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Trail Finder: Grandview Loop Trail, Grand Canyon National Park, Arizona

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At 22 miles with an elevation gain of 5,302’, a Rim-to-Rim hike in Grand Canyon National Park is not something you take lightly. Completing this trek, one of the most challenging day hikes in the country, has long been a goal of mine.

But before heading out, I wanted to make sure was as fit as I needed to be. Enter the Grandview Loop Trail, one of the park’s least traveled routes.Blog 2 TCS 181027 090415 DSC 0029

Views from the Grandview Loop in Arizona's Grand Canyon National Park. All images: TC Sheridan

The trail descends from the highest point on the South Rim to the Tonto Plateau and then climbs again. It’s about 13 miles and 3,900’ of elevation. Most of it is absolutely stunning; some of it absolutely brutal.

Before heading out, I made my plan (my mantra: “Plan your hike and hike your plan.”) A smart hiker should always prepare appropriately, let people know where you are going and when you expect to return, and then stick to that plan. Because I intended this hike to be a test, I wasn’t going to quite follow the script. I gave myself a few outs and communicated that with my wife. The most important message was my ETA: “I’ll get to the trailhead around 0700, so send out the hounds at about 1700 (5pm) if you don’t hear from me by then.” Blog 3 TCS 181027 100211 DSC 0052

And thus began inspiring, photographic saunter into the Grand Canyon. The further I went, the more grandeur I beheld, and the more time my trusty Nikon spent in my hand rather than hanging at my hip. 

The first part of the hike was challenging. Considerably less traveled than one of the park’s corridor trails, this rough and narrow trail dropped approximately 2,600’ in about 2.5 miles. Arriving at the Cottonwood Creek Camp, the trail forks and went west out onto Horseshow Mesa. Gently rising, the trail along this side is much more kind and provided breathtaking views of the Canyon.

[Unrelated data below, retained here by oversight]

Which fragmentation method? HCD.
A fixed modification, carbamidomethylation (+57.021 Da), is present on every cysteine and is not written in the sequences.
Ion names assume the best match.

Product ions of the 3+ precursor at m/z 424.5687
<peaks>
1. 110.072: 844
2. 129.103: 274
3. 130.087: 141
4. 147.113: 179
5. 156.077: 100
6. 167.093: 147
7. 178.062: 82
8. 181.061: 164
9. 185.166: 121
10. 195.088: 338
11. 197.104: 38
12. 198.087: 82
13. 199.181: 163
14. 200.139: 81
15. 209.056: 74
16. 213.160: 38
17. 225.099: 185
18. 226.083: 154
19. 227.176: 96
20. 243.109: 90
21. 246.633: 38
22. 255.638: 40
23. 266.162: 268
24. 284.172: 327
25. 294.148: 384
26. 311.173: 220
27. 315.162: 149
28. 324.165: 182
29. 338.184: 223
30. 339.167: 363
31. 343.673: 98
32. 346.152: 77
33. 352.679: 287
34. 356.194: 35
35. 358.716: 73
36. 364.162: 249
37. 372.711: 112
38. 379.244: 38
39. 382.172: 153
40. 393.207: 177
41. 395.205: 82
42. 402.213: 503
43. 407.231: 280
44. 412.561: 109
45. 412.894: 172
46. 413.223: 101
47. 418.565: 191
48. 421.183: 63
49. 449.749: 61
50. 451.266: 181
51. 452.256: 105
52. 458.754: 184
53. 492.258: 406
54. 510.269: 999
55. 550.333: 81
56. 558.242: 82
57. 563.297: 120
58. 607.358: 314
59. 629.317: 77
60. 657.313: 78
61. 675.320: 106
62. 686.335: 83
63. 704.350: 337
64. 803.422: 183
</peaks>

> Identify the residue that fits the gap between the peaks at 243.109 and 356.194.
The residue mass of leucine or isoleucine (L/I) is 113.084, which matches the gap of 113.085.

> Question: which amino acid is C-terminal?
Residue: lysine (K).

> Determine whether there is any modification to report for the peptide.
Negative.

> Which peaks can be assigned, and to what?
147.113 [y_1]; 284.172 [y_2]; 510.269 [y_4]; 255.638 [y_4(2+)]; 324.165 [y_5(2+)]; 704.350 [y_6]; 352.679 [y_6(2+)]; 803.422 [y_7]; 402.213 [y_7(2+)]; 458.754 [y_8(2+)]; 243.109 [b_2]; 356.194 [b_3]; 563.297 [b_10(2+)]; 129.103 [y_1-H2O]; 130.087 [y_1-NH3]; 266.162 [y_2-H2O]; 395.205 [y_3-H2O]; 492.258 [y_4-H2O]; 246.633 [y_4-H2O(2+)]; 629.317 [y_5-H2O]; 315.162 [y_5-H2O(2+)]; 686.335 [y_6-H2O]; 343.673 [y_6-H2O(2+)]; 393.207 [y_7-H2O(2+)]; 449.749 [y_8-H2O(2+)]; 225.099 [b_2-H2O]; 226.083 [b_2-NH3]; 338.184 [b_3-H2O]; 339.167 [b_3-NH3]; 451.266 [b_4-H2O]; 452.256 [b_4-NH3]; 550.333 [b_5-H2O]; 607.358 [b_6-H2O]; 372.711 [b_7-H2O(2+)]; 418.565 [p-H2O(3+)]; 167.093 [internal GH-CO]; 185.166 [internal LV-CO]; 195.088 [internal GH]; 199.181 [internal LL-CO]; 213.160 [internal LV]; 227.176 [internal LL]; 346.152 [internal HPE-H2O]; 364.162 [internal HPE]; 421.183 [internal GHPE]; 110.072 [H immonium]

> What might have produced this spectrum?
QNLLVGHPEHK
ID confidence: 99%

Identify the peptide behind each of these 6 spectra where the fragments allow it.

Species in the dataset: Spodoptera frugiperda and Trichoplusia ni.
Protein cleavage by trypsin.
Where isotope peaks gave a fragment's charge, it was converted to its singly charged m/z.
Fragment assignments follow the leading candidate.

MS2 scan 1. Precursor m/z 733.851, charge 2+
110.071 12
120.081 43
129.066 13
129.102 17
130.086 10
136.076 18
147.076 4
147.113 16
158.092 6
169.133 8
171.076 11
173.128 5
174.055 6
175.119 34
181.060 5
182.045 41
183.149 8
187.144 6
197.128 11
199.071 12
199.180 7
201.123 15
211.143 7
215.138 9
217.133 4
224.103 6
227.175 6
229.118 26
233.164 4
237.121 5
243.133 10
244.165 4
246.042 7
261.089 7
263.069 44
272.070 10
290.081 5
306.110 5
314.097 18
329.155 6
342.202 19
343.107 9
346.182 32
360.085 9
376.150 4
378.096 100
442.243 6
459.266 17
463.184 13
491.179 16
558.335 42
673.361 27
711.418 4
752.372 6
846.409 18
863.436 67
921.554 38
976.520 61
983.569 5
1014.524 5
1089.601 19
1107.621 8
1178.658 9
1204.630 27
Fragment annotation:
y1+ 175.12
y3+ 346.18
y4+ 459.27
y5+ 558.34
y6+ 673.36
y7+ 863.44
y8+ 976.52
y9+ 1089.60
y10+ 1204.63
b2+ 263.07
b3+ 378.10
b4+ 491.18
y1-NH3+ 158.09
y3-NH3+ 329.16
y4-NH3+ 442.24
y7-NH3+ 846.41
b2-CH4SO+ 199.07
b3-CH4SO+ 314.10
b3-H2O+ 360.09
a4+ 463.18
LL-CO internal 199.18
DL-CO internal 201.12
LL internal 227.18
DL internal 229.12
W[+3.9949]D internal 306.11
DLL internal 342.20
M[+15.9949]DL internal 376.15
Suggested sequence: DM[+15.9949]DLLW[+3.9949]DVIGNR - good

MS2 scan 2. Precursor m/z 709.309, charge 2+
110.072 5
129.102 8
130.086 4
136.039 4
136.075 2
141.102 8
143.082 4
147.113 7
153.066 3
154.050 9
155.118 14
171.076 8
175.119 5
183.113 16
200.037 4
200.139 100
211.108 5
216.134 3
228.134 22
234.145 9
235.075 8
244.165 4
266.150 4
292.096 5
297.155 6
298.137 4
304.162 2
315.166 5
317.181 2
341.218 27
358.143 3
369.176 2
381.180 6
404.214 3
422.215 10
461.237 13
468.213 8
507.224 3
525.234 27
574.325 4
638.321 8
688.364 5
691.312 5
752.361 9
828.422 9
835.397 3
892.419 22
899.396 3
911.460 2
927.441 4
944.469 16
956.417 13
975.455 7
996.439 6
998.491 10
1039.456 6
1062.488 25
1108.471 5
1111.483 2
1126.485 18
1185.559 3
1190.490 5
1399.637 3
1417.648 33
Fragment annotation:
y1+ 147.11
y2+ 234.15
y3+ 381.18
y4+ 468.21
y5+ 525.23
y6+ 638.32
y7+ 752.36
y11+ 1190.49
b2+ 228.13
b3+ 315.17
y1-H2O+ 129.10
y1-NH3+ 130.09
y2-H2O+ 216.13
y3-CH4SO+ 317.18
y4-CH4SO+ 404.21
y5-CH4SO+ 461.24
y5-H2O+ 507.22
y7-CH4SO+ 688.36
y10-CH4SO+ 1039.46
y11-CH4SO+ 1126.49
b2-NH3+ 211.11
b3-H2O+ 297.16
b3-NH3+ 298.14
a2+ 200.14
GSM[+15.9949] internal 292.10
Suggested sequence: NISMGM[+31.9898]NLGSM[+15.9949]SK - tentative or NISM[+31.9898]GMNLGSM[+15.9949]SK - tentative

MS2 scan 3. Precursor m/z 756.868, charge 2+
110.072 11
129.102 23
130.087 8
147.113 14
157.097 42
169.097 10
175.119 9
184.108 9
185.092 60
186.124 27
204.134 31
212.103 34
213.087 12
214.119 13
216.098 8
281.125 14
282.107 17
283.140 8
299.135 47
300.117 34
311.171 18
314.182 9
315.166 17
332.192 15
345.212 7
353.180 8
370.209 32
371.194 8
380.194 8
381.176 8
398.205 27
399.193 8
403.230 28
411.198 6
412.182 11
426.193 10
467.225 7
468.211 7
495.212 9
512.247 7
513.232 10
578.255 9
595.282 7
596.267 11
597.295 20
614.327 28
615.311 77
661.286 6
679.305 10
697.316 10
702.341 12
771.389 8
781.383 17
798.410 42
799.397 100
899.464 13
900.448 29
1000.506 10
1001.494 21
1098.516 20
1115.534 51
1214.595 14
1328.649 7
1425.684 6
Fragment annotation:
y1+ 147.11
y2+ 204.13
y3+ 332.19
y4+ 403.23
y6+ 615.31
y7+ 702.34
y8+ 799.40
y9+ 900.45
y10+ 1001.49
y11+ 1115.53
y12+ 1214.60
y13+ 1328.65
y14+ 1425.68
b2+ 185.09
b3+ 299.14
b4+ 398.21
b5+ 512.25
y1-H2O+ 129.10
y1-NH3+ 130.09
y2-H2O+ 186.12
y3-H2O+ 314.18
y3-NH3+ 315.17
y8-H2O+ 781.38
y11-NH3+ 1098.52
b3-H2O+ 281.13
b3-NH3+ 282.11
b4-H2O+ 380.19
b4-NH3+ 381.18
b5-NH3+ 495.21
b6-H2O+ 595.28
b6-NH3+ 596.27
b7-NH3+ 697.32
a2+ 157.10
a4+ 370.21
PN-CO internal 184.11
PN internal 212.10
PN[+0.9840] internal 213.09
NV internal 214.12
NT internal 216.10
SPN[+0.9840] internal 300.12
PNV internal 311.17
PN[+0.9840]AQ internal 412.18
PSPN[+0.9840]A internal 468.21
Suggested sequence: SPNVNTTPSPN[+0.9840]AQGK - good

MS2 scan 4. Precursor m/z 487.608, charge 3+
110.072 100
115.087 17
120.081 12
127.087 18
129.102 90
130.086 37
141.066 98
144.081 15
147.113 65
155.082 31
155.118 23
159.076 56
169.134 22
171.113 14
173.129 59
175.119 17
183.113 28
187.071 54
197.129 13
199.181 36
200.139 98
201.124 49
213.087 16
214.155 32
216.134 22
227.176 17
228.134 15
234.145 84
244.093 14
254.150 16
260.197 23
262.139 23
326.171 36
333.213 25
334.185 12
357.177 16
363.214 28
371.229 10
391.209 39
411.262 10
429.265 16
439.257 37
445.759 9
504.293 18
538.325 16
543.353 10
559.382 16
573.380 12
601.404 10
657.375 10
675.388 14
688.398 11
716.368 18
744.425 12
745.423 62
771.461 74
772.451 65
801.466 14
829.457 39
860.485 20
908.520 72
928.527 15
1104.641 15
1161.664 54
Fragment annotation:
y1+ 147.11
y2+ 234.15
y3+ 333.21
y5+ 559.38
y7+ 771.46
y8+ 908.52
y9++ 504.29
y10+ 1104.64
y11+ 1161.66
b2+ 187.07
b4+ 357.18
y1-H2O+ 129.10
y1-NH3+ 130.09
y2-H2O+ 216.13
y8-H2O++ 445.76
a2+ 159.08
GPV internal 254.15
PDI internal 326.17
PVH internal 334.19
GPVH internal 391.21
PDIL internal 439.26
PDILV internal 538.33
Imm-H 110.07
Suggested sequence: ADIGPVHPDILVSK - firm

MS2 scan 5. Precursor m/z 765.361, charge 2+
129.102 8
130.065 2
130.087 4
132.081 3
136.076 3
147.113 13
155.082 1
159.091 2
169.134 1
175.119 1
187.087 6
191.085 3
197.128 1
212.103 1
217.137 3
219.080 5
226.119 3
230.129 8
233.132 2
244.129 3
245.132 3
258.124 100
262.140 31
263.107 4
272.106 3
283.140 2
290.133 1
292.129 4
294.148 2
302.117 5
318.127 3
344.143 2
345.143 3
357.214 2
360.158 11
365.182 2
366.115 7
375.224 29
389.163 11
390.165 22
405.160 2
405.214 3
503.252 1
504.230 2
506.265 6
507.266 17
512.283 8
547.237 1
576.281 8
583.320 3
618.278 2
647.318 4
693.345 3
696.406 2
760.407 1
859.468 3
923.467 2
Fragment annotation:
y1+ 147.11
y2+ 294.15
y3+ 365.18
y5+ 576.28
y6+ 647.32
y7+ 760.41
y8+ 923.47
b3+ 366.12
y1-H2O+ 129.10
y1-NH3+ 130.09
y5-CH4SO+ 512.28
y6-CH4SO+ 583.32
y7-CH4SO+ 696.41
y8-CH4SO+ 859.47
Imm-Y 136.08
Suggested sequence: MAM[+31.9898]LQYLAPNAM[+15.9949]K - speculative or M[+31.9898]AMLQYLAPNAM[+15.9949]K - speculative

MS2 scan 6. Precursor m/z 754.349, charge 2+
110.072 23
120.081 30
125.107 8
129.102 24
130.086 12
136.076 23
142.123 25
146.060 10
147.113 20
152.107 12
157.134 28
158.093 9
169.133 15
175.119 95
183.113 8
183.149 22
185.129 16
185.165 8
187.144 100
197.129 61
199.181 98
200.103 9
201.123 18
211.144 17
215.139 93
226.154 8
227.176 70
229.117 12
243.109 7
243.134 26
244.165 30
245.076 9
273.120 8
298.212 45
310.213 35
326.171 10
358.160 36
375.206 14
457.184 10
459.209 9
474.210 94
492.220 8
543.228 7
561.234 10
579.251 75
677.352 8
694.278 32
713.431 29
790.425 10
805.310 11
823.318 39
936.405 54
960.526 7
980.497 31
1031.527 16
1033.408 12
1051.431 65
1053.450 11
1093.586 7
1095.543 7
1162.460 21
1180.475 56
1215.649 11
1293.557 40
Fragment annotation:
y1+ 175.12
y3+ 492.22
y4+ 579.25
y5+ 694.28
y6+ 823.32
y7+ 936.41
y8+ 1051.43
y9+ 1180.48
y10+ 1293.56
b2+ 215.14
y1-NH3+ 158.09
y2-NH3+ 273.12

Just shy of the west fork point, the trail drops down in a most abrupt manner. Steep and narrow, the gravel and scree-covered switchbacks descend 1,000’ to the Tonto Plateau. The 3+ mile section that followed was simply amazing, with jaw dropping views of Cheops Pyramid, Hance Creek Gorge, and some peeks of the river.Blog 4 TCS 181027 110857 DSC 0070

It was along this section that I sauntered the most, taking many photographs and two breaks to just sit and enjoy the views. Remarkably, there were few people on the trail. I wondered why.

Moments later, I discovered the answer.

In the term of many adventurers’ lifetimes the question will be asked, “What the heck did I get myself into this time?”  Life just wouldn’t be such an adventure without moments like that, right?  In the second part of this hike I had one of those moments. 

And that moment lasted around 3 hours. 

The ascent from the Tonto Plateau covers about 1,100’ of scree and rock fall in about ¾ of a mile.  Let’s just say that this big bag of suck clearly explains why this is ‘the path less traveled.’  Passing by a dry spring and two abandoned Uranium mines, I eventually breathlessly scrambled my way back to the crossroads at Cottonwood Creek Camp.Blog 5 TCS 181027 142110 DSC 0194

This is where I caught my breath and said, “This is what I came down here for in the first place.  One of the steepest ascents on the South Rim.”

And so at 1600, 9ish hours after starting this hike, I emerged from the canyon.  After a whole day of encountering no more than 6 people, and spending most of the hike as far from any other person as I ever have been in my life, I was face to face with throngs of tourists. I was utterly exhausted, feet and knees sore, quadriceps and hamstrings burning from lactic acid, skin and clothes coated in a layer of salty dried sweat.Blog 6 TCS 181027 111448 DSC 0073

The Grandview Loop Trail on the South Rim of Grand Canyon National Park captivated and inspired me. It challenged my abilities in a way that no trail ever has, helped me to reflect on my capabilities and commitment to complete a solo rim-to-rim hike, and it certainly lived up to its name, providing me with so much eye-candy along a path of never-ending “Grand Views”.  I may never hike this trail again, but I will never forget it.

TC Sheridan is a Husband, a Father, a Veteran, a Photographer, an Outdoor Enthusiast, a Sailboat Captain, a Scuba Diver, and an Adventure Seeker.  TC currently lives on the road with his Wife and 5 year old Daughter.  The Sheridan Adventurers are traveling the US with a 34’ Travel Trailer towed by their beloved pickup “Ruby”, seeking Adventure among the many endless wonders of our great Nation.

Follow @TheSheridanAdventurers on Instagram & Facebook.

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